The ultimate destiny of the wicked is the same habitation created for Satan and his demons – a place in English we call “hell,” and a place Jesus and the New Testament writers describe variously as Gehenna, “outer darkness,” “eternal fire,” “eternal punishment,” “lake of fire,” and “the second death.”
While Sheol and Hades generally depict the temporary abode of the dead, Gehenna and its associated terms describe the place of everlasting future punishment for those whose names are not written in the book of life (Rev. 20:15).
The term Gehenna is derived from the Valley of Hinnom. Located southwest of Jerusalem, this steep, rocky valley is the scene of human sacrifices to pagan deities (2 Kings 23:10; 2 Chron. 28:3; 33:6) and is declared the “Valley of Slaughter” by Jeremiah (Jer. 7:31-34).
The picture of a place where fires are never quenched and worms never stop feasting on corpses became to the Jewish mind an appropriate representation of the ultimate fate of idol worshipers.
It seems the answer is yes, in a place the New Testament refers to as Tartarus.
Tartarus is mentioned only once, in 2 Peter 2:4. Many translations render it “hell,” including the King James Version and the New American Standard Bible, while others, like the English Standard Version and the New International Version, provide footnotes linking the English word “hell” to the Greek name Tartarus.
The Holman Christian Standard Bible simply transliterates the Greek word in this passage, which reads: “For if God did not spare the angels who sinned, but threw them down into Tartarus and delivered them to be kept in chains of darkness until judgment …”
A footnote in the HCSB reads: “Tartarus is a Greek name for a subterranean place of divine punishment lower than Hades.”
In the apocryphal Book of 1 Enoch (20:2), Tartarus is used as a place where fallen angels are punished, an interpretation Peter affirms.
So, Tartarus seems to be a place separate from Sheol, the Hebrew term for the abode of the dead; Hades, roughly the Greek equivalent of Sheol; and Gehenna, the lake of fire created for the Devil and his angels (Matt. 25:41) where wicked people also spend eternity (Rev. 20:15).
Ancient Greeks regarded Tartarus as a place where rebellious gods and other wicked ones are punished. Peter refers to Tartarus as the abode of certain fallen angels.
Hades is a Greek god whose name means “The Unseen.” He is depicted as lord of the underworld, or the abode of the dead. So, it should come as no surprise that Jesus and the New Testament writers borrow from the familiar term Hades to describe the realm of departed spirits. What’s more, they cut through the mythology to present a more accurate picture of the afterlife.
The word Hades appears 10 times in the New Testament, forming a linguistic bridge that takes us from the Old Testament view of life beyond the grave (in Sheol) to the New Testament position. In coming to a biblically faithful understanding of Hades, it’s important to state what the word does not mean.
It does not mean death, because the Greek word thanatos is used for death in the New Testament. Further, death (thanatos) and Hades appear together in Rev. 1:18, so they cannot mean the same thing.
Second, it cannot mean grave, because the Greek work mneema depicts the place where the bodies of the deceased are buried.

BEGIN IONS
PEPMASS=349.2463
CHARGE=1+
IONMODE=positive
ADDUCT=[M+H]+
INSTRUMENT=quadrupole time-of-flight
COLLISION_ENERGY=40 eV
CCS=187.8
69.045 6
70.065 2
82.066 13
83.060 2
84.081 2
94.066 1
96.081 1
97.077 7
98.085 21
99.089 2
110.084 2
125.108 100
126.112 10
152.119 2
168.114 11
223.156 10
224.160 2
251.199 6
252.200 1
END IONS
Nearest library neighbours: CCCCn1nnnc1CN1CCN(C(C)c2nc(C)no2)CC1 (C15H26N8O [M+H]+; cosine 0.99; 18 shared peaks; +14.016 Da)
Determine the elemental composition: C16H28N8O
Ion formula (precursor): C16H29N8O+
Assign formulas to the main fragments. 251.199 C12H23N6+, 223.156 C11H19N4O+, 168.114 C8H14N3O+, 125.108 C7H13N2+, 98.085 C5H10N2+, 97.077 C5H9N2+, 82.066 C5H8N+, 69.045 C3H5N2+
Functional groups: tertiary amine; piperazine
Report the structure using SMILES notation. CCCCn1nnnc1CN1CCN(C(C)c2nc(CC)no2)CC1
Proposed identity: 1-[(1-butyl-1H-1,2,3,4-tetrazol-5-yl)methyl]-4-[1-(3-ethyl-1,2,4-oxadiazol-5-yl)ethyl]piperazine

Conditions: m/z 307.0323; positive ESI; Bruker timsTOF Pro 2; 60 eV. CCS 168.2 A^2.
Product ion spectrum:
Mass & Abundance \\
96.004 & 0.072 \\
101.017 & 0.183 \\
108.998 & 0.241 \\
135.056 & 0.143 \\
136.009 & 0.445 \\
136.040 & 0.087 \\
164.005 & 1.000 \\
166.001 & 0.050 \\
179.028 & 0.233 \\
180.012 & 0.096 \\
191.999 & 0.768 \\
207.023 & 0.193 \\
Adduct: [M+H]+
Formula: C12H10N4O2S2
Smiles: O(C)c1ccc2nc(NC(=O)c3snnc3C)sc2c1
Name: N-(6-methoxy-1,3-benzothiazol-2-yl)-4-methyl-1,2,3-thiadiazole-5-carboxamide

Third, it cannot mean hell, the place of final punishment for the wicked, because the Greek word Gehenna is used for hell in the New Testament, along with other terms like “outer darkness,” “eternal fire,” and “lake of fire.” Further, Hades is cast into the lake of fire in Rev. 20:14.
Fourth, Hades is not heaven, which is the intermediate state of Christian souls between death and resurrection, because the Greek word ouranos depicts heaven.
Three-year-old Colton Burpo had a near-death experience (NDE) while on the operating table. When it was over, he described his “three minutes in heaven” in vivid detail, including encounters with Samson, John the Baptist, and Jesus, who had sea-blue eyes and owned a rainbow-colored horse.
Colton’s father, a Wesleyan pastor, believes the lad’s experience was real because he shared it with “the simple conviction of an eyewitness.”
You may read Colton’s story in Heaven is for Real: A Little Boy’s Astounding Story of His Trip to Heaven and Back, which ruled the best-seller list for 44 weeks. Millions of people have devoured the book, watched the youngster’s appearances on TV shows, and viewed the major motion picture based on his story.
Less popular but equally intriguing are books about NDEs in which people “die” for brief periods and experience the horrors of hell. To Hell and Back by cardiologist Maurice Rollins, for example, tells us that hellish NDEs have to be recorded and verified immediately after the person “returns” or the horrifying memories are repressed.
In any case, stories like Colton’s appeal to our desire to know more about the afterlife.
The doctrine of hell is disturbing. The very idea of suffering and separation beyond the grave elicits a wide range of responses, from anguish to anger, and from despair to denial.
The possibility of departed loved ones languishing in outer darkness only adds to the grief of those laying flowers on their graves.
Some atheists cite hell as a reason to deny the existence of a loving God.
What’s more, Anglican cleric John Stott, who wrote the influential book Basic Christianity, found the idea of eternal suffering in hell so repugnant that he rejected it in favor of annihilationism.
According to a 2014 survey by LifeWay Research, fewer Mainline Protestants believe in hell than do Americans in general (55 percent vs. 61 percent, respectively).
And for many evangelicals, hell remains an inconvenient truth.